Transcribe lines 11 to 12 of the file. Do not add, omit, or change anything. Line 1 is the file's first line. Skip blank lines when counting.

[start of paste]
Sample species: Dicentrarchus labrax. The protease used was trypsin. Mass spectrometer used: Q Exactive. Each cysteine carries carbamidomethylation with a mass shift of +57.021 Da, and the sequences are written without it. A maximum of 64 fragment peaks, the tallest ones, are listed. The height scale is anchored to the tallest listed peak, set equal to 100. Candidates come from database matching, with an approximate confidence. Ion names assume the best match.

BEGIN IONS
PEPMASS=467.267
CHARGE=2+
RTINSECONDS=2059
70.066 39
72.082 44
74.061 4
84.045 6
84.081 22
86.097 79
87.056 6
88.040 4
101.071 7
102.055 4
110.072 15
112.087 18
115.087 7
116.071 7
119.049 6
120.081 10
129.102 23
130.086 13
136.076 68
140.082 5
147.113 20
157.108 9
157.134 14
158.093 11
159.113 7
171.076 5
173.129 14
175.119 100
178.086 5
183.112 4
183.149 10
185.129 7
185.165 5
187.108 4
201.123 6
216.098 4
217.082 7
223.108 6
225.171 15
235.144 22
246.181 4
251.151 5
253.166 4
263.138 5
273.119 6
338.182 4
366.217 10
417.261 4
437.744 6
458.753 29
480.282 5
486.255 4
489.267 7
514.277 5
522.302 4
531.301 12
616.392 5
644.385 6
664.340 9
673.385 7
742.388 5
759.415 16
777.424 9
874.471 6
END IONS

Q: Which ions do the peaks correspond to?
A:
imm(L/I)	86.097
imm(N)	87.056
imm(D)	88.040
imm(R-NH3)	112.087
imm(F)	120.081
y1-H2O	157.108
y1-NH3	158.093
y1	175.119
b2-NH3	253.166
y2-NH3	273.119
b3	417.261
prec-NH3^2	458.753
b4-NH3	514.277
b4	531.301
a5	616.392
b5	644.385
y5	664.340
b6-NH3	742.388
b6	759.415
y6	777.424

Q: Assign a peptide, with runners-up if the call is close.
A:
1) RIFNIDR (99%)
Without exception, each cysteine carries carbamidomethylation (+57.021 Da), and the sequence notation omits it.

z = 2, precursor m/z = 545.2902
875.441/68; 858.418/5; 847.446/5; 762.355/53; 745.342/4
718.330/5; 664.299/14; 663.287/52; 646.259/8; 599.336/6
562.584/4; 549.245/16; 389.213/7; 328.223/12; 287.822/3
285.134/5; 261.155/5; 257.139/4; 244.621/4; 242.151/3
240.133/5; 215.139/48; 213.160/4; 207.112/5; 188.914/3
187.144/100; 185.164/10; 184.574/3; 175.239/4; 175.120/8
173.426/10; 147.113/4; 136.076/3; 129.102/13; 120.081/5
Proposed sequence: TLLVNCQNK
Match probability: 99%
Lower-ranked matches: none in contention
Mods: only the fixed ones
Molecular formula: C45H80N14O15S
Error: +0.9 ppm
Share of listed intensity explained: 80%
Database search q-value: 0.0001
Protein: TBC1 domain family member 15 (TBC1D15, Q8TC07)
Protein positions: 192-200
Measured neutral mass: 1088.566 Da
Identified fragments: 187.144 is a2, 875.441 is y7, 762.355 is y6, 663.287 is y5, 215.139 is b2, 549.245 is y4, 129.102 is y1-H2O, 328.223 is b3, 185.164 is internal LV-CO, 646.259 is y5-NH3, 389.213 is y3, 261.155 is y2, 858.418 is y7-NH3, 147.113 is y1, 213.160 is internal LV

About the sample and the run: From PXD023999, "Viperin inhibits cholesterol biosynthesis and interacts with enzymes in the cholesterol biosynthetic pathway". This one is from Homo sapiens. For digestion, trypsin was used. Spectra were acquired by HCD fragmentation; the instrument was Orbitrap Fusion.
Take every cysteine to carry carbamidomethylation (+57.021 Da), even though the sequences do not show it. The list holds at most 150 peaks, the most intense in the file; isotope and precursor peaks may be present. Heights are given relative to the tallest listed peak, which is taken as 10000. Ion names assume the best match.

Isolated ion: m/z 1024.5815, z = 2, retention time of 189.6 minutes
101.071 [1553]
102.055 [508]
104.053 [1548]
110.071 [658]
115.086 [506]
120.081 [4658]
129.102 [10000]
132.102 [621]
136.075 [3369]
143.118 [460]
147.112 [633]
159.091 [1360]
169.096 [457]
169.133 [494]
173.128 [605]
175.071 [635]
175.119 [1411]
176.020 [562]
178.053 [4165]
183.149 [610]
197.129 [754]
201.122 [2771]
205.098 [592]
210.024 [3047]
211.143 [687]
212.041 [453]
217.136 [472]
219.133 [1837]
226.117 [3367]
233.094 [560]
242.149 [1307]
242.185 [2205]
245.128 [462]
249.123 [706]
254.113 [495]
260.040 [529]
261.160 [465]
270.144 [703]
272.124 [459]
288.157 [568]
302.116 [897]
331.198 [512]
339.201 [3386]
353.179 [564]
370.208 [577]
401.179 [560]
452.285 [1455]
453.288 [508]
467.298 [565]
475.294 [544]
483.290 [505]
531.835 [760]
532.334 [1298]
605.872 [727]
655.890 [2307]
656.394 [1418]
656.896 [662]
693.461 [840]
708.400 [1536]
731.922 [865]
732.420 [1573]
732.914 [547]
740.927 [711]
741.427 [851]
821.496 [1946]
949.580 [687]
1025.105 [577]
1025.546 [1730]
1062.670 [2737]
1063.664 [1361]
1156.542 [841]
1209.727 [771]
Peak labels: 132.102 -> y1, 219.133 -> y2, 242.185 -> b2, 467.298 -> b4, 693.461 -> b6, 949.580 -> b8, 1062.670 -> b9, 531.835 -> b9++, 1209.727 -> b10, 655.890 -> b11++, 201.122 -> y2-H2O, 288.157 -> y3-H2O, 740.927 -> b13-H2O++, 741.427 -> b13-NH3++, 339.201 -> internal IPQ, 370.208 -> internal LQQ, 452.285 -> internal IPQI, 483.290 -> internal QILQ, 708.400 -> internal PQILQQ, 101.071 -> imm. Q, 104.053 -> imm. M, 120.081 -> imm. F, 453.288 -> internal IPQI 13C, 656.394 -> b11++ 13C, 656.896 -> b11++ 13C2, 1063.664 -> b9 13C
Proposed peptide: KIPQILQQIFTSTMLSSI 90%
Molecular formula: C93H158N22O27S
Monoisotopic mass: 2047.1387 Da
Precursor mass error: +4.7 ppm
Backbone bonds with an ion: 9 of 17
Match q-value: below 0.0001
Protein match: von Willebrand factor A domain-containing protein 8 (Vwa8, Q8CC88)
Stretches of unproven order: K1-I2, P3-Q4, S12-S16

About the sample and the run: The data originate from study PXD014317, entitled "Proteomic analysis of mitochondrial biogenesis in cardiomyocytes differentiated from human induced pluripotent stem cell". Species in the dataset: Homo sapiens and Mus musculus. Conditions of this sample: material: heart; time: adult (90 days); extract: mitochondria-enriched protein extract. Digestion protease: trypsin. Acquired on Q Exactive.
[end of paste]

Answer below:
86.097 79
87.056 6